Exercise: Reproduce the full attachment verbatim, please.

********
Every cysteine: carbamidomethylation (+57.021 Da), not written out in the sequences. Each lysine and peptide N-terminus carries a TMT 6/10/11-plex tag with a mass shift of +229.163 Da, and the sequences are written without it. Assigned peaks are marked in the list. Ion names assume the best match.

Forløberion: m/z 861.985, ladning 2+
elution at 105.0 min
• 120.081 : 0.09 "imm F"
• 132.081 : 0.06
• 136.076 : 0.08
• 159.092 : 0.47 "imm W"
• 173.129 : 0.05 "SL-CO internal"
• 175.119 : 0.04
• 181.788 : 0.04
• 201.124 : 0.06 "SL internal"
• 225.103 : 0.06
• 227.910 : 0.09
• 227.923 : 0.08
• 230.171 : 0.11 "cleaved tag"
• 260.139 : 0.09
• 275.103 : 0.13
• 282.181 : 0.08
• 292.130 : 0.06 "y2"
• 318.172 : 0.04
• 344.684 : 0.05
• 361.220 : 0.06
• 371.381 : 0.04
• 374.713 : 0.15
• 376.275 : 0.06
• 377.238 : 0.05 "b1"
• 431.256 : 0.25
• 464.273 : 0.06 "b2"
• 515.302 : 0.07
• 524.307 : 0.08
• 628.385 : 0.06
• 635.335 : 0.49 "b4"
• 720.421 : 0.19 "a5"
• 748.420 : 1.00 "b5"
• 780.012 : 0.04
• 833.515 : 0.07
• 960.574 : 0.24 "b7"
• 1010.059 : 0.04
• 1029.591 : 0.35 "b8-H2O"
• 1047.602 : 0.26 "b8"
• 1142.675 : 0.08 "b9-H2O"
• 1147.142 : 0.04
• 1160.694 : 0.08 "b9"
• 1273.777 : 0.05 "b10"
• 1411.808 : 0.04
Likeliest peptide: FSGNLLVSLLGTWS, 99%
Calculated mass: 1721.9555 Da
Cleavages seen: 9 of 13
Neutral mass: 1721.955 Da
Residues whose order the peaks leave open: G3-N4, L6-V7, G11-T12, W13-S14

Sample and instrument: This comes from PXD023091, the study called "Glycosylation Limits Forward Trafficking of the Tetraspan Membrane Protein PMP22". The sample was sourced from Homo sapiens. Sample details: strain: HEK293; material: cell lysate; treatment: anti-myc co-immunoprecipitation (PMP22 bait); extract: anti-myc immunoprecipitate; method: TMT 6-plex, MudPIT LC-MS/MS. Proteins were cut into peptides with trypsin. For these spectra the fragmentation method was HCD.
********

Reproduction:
Every cysteine: carbamidomethylation (+57.021 Da), not written out in the sequences. Each lysine and peptide N-terminus carries a TMT 6/10/11-plex tag with a mass shift of +229.163 Da, and the sequences are written without it. Assigned peaks are marked in the list. Ion names assume the best match.

Forløberion: m/z 861.985, ladning 2+
elution at 105.0 min
• 120.081 : 0.09 "imm F"
• 132.081 : 0.06
• 136.076 : 0.08
• 159.092 : 0.47 "imm W"
• 173.129 : 0.05 "SL-CO internal"
• 175.119 : 0.04
• 181.788 : 0.04
• 201.124 : 0.06 "SL internal"
• 225.103 : 0.06
• 227.910 : 0.09
• 227.923 : 0.08
• 230.171 : 0.11 "cleaved tag"
• 260.139 : 0.09
• 275.103 : 0.13
• 282.181 : 0.08
• 292.130 : 0.06 "y2"
• 318.172 : 0.04
• 344.684 : 0.05
• 361.220 : 0.06
• 371.381 : 0.04
• 374.713 : 0.15
• 376.275 : 0.06
• 377.238 : 0.05 "b1"
• 431.256 : 0.25
• 464.273 : 0.06 "b2"
• 515.302 : 0.07
• 524.307 : 0.08
• 628.385 : 0.06
• 635.335 : 0.49 "b4"
• 720.421 : 0.19 "a5"
• 748.420 : 1.00 "b5"
• 780.012 : 0.04
• 833.515 : 0.07
• 960.574 : 0.24 "b7"
• 1010.059 : 0.04
• 1029.591 : 0.35 "b8-H2O"
• 1047.602 : 0.26 "b8"
• 1142.675 : 0.08 "b9-H2O"
• 1147.142 : 0.04
• 1160.694 : 0.08 "b9"
• 1273.777 : 0.05 "b10"
• 1411.808 : 0.04
Likeliest peptide: FSGNLLVSLLGTWS, 99%
Calculated mass: 1721.9555 Da
Cleavages seen: 9 of 13
Neutral mass: 1721.955 Da
Residues whose order the peaks leave open: G3-N4, L6-V7, G11-T12, W13-S14

Sample and instrument: This comes from PXD023091, the study called "Glycosylation Limits Forward Trafficking of the Tetraspan Membrane Protein PMP22". The sample was sourced from Homo sapiens. Sample details: strain: HEK293; material: cell lysate; treatment: anti-myc co-immunoprecipitation (PMP22 bait); extract: anti-myc immunoprecipitate; method: TMT 6-plex, MudPIT LC-MS/MS. Proteins were cut into peptides with trypsin. For these spectra the fragmentation method was HCD.